Sent Away: The Long-Term Effects of Slum Clearance on Children and Families
- Author(s): Rojas Ampuero, Fernanda Catalina
- Advisor(s): Costa, Dora L
- et al.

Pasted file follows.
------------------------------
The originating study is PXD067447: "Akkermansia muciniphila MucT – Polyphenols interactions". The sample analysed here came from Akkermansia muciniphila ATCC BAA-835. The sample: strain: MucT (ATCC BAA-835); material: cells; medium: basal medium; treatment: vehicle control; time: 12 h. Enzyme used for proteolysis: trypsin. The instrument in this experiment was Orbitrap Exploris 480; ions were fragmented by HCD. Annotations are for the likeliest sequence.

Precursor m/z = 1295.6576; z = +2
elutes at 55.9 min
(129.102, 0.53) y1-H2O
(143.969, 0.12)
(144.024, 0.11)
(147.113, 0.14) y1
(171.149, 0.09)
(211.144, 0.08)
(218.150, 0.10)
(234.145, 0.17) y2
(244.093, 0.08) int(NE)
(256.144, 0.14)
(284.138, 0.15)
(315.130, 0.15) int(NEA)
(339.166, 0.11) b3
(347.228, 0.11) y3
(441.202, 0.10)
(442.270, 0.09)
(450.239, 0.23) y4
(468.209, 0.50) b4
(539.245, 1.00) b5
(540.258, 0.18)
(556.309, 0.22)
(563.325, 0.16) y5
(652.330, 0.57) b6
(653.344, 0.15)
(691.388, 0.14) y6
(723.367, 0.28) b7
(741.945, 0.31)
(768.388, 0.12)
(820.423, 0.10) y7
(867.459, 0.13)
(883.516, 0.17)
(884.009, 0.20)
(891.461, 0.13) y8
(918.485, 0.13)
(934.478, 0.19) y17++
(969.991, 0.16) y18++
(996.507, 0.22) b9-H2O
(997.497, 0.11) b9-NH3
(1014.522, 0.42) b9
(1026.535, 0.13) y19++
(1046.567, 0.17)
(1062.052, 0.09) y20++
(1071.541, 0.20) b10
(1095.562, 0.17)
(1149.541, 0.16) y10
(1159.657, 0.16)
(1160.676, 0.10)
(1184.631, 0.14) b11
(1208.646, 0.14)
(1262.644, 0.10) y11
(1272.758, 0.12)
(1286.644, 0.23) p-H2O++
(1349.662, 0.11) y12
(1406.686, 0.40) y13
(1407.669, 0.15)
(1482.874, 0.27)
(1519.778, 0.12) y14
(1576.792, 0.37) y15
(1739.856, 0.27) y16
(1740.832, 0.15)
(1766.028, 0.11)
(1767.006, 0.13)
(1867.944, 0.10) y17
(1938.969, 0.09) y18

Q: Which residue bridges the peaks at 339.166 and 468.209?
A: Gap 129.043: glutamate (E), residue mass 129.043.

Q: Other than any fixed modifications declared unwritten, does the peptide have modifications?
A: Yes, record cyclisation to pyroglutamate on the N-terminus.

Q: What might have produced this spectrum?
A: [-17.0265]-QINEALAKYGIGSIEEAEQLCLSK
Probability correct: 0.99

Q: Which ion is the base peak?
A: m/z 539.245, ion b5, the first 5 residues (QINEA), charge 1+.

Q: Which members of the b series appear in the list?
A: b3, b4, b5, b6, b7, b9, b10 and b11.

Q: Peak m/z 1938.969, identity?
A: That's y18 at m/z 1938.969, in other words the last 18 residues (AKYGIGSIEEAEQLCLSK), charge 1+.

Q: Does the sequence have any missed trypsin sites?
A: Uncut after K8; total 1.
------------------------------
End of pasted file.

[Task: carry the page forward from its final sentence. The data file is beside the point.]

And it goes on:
In this dissertation I study the long-term effects of moving to a high-poverty neighborhood on earnings and schooling using evidence from a slum clearance program implemented in Santiago, Chile, between 1979 and 1985. During the country’s dictatorship, the government mandated the eviction of entire slums and their relocation to public housing in low-income areas: Two-thirds of slums were relocated to new housing projects on the periphery of the city, and the rest received housing at their initial location. This dissertation is divided into three chapters. In Chapter 1, I estimate a displacement effect by comparing the outcomes of displaced and non-displaced children and their parents 20 to 40 years after the end of the policy. I construct a novel data set that combines archival records with administrative data containing 19,852 homeowners matched to 55,343 children. I show that displacement is unrelated to families’ demographics or neighborhood attributes prior to eviction, and I find negative effects on children and families: Displaced children have 10% lower earnings and 0.5 fewer years of education as adults than non-displaced. Moreover, displaced children are more likely to work in informal jobs and their parents are more likely to die after the intervention. In Chapter 2, I study the mechanisms that explain the negative effects experienced by displaced children when young. I find that destination characteristics mediate my results: Lower social cohesion in destination projects reduces children’s schooling, and their earnings are also affected by worse labor market access. Finally, in Chapter 3, I describe the data collection process in detail. I explain the processes to construct family composition and how I link parents and children. I also describe how I match families to slums of origin, and I discuss potential selection issues due to missing data.